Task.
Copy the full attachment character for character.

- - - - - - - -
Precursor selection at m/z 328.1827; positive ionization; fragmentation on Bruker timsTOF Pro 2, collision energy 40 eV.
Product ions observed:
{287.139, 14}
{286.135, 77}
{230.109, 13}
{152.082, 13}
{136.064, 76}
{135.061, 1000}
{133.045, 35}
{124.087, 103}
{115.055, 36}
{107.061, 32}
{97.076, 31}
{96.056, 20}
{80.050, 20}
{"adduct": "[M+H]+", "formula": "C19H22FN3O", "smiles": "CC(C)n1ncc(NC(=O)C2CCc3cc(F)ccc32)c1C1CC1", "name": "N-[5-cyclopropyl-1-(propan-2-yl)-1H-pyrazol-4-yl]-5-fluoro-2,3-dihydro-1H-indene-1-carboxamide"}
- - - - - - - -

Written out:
Precursor selection at m/z 328.1827; positive ionization; fragmentation on Bruker timsTOF Pro 2, collision energy 40 eV.
Product ions observed:
{287.139, 14}
{286.135, 77}
{230.109, 13}
{152.082, 13}
{136.064, 76}
{135.061, 1000}
{133.045, 35}
{124.087, 103}
{115.055, 36}
{107.061, 32}
{97.076, 31}
{96.056, 20}
{80.050, 20}
{"adduct": "[M+H]+", "formula": "C19H22FN3O", "smiles": "CC(C)n1ncc(NC(=O)C2CCc3cc(F)ccc32)c1C1CC1", "name": "N-[5-cyclopropyl-1-(propan-2-yl)-1H-pyrazol-4-yl]-5-fluoro-2,3-dihydro-1H-indene-1-carboxamide"}